• When asked which do you most want your investments to become? Becoming "more conservative over time" was preferred by all ages, 60%, and was much more highly rated by millennials than a portfolio that becomes "less aggressive over time."

4)     Specific language may help retirees understand the benefits of staying in-plan – For employers who want to keep participants in the plan once they retire, the offer of a monthly payout feature (combined with a less expensive option than what could be found outside of plan) would be of significant interest across all ages, according to the survey.

  • When presented with a personalized, plain English and positive short description, 54% of all ages would be either very or extremely likely to stay in the plan with a monthly payout feature, with only 2% not at all likely.
  • Communicating the ability of the plan to keep expenses low (through cost efficient pricing and/or plan scale) resonates with all ages. When considering reasons to stay in the plan, "less expensive than other retirement options" was preferred by 37% of participants. In addition, the trust factor (of the employer) influences decisions to stay or go, 27%, more than convenience, 20%, or having to rethink investment options, 16%.

Invesco is a top provider of defined contribution solutions managing $96 billion in DC assets as of September 30, 2018. Delivering disciplined investment experience, thought-provoking insights and tools, and unparalleled client service, Invesco works with plan sponsors, advisors and consultants to support the shared goal of helping participants achieve a comfortable retirement.

To access the executive summary and additional findings please click here, or to access the full study and learn more about Invesco's defined contribution solutions platform, please visit www.invesco.com/dc.

Study Methodology

Together with Maslansky + Partners, the 2018 national survey targeted plan participants with the following criteria:

  • 800+ respondents across millennial (age 24–34), Generation X (age 35–54) and baby boomer (age 55–64) generations with an equal male/female ratio
  • All employed full time at an organization with 5,000+ employees
  • All work employers who offer defined contribution plans; 57% have both defined benefit and defined contribution
  • Mix of corporate and public employment
  • Mix of incomes and assets
  • Mix of levels of investment in their defined contribution plan
  • Plan sponsor interviews and participant focus groups in New York, Atlanta and Dallas were also part of the study and used to help shape the national survey

About Invesco Ltd.
Invesco is an independent investment management firm dedicated to delivering an investment experience that helps people get more out of life. NYSE: IVZ; www.invesco.com.  

Disclosures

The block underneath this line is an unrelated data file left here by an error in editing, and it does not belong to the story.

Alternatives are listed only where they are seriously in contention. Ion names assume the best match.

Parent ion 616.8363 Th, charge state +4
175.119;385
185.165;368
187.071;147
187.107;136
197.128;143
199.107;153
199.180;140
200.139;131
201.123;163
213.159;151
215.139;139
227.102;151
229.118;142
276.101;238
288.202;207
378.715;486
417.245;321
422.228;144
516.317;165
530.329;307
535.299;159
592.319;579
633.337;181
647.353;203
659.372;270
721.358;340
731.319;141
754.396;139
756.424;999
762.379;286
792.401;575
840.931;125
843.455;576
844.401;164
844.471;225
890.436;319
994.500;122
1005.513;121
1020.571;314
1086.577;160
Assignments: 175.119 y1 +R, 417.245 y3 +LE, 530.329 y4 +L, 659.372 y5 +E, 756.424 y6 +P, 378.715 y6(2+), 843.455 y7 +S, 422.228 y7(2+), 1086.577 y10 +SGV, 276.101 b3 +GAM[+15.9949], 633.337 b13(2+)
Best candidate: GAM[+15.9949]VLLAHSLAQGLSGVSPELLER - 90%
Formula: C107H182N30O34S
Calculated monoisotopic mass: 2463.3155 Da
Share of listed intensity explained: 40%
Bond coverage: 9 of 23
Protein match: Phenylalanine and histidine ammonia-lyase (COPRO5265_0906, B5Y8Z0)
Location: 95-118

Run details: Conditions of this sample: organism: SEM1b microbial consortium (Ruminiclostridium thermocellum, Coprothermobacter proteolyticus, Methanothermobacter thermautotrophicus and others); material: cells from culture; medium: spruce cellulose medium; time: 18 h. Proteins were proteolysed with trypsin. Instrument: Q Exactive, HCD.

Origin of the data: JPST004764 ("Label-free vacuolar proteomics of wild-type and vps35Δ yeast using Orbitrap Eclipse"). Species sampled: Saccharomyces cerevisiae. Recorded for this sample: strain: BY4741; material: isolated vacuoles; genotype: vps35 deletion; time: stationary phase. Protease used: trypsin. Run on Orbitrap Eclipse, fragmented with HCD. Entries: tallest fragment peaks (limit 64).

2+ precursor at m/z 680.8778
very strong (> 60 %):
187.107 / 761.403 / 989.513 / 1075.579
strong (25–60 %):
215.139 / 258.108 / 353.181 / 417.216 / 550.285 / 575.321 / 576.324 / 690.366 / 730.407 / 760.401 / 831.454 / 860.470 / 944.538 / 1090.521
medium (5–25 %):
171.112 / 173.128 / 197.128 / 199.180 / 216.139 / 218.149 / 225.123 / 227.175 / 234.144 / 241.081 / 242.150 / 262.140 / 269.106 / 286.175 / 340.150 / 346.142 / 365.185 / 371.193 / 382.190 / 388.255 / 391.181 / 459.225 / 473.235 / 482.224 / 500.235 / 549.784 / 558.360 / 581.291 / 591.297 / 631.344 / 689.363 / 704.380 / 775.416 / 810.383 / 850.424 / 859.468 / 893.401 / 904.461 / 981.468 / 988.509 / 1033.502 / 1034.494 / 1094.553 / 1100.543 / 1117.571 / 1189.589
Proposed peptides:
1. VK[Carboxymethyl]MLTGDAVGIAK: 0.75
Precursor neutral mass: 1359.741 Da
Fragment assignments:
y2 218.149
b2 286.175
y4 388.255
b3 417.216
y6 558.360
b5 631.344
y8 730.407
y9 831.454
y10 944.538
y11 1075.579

Source for all data: March 2018 survey by Invesco and Maslansky + Partners of 800 employees of large companies.

This material is based on Invesco's work with Maslansky + Partners. Invesco Distributors, Inc. is not affiliated with Maslansky + Partners.

This material is for illustrative, informational and educational purposes only. If the illustrations herein are used outside of the designated audience, it is the respective user's responsibility to ensure that such material complies with all applicable regulations and is filed with the appropriate regulatory bodies if so required. Words and phrases utilized should always be appropriate, applicable and provable. We make no guarantee that participation in this program or utilization of any of its content will result in increased business or higher plan participation rates.

This does not constitute a recommendation of any investment strategy or product for a particular investor. Investors should consult a financial professional before making any investment decisions.

A target date fund identifies a specific time at which investors are expected to begin making withdrawals, e.g., Now, 2020, 2030. The principal value of the fund is not guaranteed at any time, including at the target date.

A target risk fund maintains a relatively static asset allocation, versus a target date fund where the allocation to stocks decreases over time as the fund's target date approaches. There is no assurance that any investment product will achieve its investment objective.  Investment products are subject to market risk, which is the possibility that the market values of securities owned by products will decline and that the value of the investment may therefore be less than what was paid for it.  Accordingly, one can lose money investing in such products. Please be aware that any investment product may be subject to certain additional risks. See prospectus for complete details about the risks associated with any investment product.